Thursday, February 2, 2012

Baby Food and my not so soapy soapbox

Ok, I mentioned a while back that I had a soap box that I would go up on in the future.... well guess what... the future is now! Are you so excited? Ok, really, it's not that huge of a deal, and I'm not going to preach too much, BUT I do want to tell you about making your own baby food and why I think it's so important.

I made all of Max's baby food and kept sugar completely out of his diet until his first birthday. (He has made up for lost time with this, I assure you.) I was very slow to introduce shellfish and nuts, since there are so many server allergies when it comes to these foods, and he has yet to have juice or any of those drinks that just add more unnecessary sugar to his diet. It has proven to be great for many many many reasons, but here are a few of the obvious:

1) I know what's in all of his food
2) He has been "really sick" (beyond just a cold) twice-- and once was when I gave him the flu :(
3) He's a good eater- and even now as the picky two year old stage is upon us, he'll drink smoothies and veggies pouches stuffed full of veggies and he loves them
4) He eats what we eat- I rarely fix him his own deal, besides lunch when he requests a peanut butter sandwich EVERY day!
5) Max is a fruitopian and will eat endless amounts of fruit any and every day-- berries are the best thing that ever happened to him... besides me of course!

A couple other great reasons for making baby food-- it's easy, I always have it on hand and can freeze it/ let it thaw, so meals are ready when I'm ready. I don't have to run out quick because I'm out of jars-- and if we do get low on food before I've had a chance to re-stock our freezer, I can just look around my kitchen and find something to mash up. Also it's SO cheap compared to baby food. I can make a month's worth of food for $20, easy! And even now, as Jack branches out to more and more, I can just add another food anytime I'm in the babyfood making mood, and it just adds to our stock and his variety.

Now I will also tell you that I began food with Max REALLY early- more on Dr. Denmark's plan as Kellee recommended to me-- even before the pediatrician gave me the green light. With Jack, I waited until he was 6 months, just because I was busier, and Jack always seemed so full after nursing. Jack was also a WAY better sleeper early on (even though I had to re-train him recently, he started out good, ha!) and with Max, who never slept more than 3-4 hours at a time until he was 5 months, I was so desperate for sleep, that I was open to anything! So with that being said, Max has definitely been healthier than Jack- Jack has been sick more-- ear infections, RSV, etc... and seems to take longer to kick colds, while Max is just rarely sick. And the only other difference besides Jack arriving early, that I can think of is when they started food, and how quickly I introduced those nutrients.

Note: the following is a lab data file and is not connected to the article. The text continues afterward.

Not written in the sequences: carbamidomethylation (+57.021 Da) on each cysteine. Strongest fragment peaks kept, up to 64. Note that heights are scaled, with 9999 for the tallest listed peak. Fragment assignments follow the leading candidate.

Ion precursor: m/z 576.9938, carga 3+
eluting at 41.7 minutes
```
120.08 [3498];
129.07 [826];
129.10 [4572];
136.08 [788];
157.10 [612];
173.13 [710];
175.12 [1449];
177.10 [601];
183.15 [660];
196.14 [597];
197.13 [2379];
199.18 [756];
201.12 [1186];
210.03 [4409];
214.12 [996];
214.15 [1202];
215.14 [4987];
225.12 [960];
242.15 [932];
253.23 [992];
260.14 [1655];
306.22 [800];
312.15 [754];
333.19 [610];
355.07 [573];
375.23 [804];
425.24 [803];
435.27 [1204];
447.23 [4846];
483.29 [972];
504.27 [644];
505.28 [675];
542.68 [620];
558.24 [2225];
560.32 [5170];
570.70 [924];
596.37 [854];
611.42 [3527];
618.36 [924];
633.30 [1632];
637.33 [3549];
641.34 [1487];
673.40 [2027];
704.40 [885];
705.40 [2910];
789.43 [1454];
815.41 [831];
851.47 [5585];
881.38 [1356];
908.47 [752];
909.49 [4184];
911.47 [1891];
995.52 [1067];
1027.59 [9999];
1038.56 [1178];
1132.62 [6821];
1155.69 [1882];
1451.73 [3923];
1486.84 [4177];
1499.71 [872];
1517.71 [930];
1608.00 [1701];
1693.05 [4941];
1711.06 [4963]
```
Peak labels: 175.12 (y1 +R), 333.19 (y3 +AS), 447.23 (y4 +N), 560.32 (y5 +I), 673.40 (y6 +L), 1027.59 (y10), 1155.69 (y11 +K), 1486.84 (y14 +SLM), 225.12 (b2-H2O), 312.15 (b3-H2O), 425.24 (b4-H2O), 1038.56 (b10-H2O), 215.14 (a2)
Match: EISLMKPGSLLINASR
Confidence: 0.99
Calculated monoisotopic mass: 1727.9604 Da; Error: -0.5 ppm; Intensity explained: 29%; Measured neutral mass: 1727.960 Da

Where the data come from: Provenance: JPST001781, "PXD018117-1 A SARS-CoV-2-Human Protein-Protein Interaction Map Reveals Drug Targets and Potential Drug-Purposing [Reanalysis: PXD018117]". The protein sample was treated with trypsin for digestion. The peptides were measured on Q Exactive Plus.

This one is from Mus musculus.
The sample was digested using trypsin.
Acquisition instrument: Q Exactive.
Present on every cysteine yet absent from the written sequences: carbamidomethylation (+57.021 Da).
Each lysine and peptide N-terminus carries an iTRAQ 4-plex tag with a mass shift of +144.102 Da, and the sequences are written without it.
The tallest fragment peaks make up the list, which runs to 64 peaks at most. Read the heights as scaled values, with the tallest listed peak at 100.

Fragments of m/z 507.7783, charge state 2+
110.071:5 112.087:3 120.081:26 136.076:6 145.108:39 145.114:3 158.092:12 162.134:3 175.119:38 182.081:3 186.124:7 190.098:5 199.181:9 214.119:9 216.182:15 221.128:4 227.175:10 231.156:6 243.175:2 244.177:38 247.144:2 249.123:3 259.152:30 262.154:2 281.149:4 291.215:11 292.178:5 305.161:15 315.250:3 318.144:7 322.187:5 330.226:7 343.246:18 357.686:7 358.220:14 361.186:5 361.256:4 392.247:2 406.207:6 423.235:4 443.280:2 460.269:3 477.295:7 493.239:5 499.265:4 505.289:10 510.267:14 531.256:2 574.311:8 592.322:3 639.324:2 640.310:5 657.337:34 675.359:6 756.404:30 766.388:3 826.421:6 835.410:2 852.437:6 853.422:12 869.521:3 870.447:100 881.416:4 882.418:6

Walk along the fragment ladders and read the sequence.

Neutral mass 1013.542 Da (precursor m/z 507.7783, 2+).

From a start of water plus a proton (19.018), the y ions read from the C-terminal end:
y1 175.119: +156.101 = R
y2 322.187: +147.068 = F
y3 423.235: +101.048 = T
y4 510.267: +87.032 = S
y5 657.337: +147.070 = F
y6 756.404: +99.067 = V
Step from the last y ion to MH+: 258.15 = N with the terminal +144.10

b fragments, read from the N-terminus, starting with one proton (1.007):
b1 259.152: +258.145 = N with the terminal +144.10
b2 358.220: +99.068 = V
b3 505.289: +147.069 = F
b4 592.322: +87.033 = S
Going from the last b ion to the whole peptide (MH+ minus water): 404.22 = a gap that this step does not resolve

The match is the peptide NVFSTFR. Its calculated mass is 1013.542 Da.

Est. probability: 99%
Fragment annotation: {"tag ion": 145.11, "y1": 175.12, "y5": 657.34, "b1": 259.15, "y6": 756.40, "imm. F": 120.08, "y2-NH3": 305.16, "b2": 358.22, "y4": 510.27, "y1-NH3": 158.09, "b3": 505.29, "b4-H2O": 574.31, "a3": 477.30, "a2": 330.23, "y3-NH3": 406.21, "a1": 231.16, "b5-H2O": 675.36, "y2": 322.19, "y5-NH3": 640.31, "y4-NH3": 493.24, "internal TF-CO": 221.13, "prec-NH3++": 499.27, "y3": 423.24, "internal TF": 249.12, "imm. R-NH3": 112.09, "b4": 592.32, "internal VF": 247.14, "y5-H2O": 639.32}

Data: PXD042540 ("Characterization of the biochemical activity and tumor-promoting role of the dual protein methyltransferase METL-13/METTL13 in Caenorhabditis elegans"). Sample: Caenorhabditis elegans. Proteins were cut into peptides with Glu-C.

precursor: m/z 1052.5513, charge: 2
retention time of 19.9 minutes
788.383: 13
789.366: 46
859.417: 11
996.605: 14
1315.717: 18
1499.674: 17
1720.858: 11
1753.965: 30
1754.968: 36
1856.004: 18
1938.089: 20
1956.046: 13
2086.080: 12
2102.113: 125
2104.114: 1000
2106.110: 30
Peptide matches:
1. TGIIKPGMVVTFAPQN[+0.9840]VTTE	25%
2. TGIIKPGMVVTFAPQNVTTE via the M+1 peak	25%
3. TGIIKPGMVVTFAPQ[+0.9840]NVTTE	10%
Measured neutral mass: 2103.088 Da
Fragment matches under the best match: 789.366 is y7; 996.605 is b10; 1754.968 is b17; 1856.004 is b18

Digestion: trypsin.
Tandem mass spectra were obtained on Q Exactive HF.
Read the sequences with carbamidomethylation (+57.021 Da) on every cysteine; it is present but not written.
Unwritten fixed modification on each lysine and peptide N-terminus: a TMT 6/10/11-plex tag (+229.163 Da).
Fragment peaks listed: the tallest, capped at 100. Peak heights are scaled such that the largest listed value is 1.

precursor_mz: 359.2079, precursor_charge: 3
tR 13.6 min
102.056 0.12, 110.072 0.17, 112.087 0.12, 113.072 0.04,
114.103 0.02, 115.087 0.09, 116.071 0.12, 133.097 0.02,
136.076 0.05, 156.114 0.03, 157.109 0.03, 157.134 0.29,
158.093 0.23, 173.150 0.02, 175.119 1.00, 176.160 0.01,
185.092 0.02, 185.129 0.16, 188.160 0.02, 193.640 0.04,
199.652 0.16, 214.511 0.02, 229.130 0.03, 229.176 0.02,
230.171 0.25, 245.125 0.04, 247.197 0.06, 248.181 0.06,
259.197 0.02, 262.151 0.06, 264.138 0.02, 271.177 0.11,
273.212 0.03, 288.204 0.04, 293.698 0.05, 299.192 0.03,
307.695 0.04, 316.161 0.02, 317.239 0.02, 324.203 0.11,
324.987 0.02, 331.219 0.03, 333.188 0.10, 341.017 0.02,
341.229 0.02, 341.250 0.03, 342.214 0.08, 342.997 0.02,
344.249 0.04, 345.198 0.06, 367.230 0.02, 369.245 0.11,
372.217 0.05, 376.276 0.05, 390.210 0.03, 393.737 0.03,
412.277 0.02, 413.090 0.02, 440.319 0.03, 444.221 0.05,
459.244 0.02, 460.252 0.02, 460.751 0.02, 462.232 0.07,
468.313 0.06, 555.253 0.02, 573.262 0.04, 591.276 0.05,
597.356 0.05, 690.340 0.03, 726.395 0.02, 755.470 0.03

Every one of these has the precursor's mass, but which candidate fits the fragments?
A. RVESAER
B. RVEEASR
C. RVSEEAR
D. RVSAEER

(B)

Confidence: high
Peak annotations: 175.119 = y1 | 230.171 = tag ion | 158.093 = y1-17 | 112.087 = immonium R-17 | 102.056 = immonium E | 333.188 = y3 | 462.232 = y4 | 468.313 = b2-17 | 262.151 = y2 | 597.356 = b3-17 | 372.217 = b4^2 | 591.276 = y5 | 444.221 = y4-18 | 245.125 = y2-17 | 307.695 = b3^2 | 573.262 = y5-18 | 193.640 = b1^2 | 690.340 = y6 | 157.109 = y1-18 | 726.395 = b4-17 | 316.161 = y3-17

So here's the quick "how-to" on making baby food....
1) Go to this website, it's my best friend-- soak it up, love it, and print all the pdf's available... that's what I do :)
2) Find your blender and/or food and some ice cube trays-- these are my favorite because of the top and they stack easily in the freezer:
3) Begin!

You either bake the veggie or cook it on the stove top first-- this is also that case for fruits as well, up to a certain age. In this example, I'm doing butternut and acorn squash which are Jack's favorite!

First cut it in half and scoop out the seeds

Then place it face down in a baking dish, and add about an inch of water around it

Bake for about 40 minutes at 400 degrees until the skin is puckery

Once it done and cooled, then scrap it out of the skin- either into a blender or food processor
(I do blender when the baby is younger and you add more water so that the puree is finer-- then it's easy to pour into the ice cube trays. Once the baby gets older and is ready for thicker food, I use a food processor and just drop it into the ice cube trays)

Then you pour it into ice cube trays-- I pour some into bowls for the fridge for that day/ the next day, and then into a couple tupperware jars that I use for "to-go" food if we're going to be out. (I do freeze the to-go jars and just keep about 6 on hand at any given time.)

Then once it's frozen, I run water over the back, pop them out and put it in zip locks bags, labeled with the food and the date, and put it back in the freezer and we're ready to go for the next month or so!

With this squash I mixed in a banana too, so when it comes to meal time, Jack gets about 4-5 cubes (4-5 oz) and it's fruits and veggies.

If you scour that website or other books/ websites, you'll find lots of ways to do it, the step by steps, and you'll learn the rules-- for instance don't use the water you cook carrots in because the bad stuff gets in that water, but to cut corners you can find apple sauce and pumpkin that are 100% pure, at the grocery store-- the ingredients label will say "apples and water" or "pumpkin"-- I use those and mix them in with stuff. (I have made applesauce a couple times, but the peeling of apples takes a long time, and I love the natural applesauce I've found.)

This does take time, but I usually just devote a nap time every 4 weeks or so and we're good to go... and again, all the pros make the work (and the mess) worth it.

(AND I'm not sure how this works, but usually I can talk Chad into helping me with cleaning up or even doing it all... maybe it's because I'm saving him $$ and giving his little people healthy stuff... or maybe it's just because he thinks I'm awesome... regardless of the reason, it's a good thing!)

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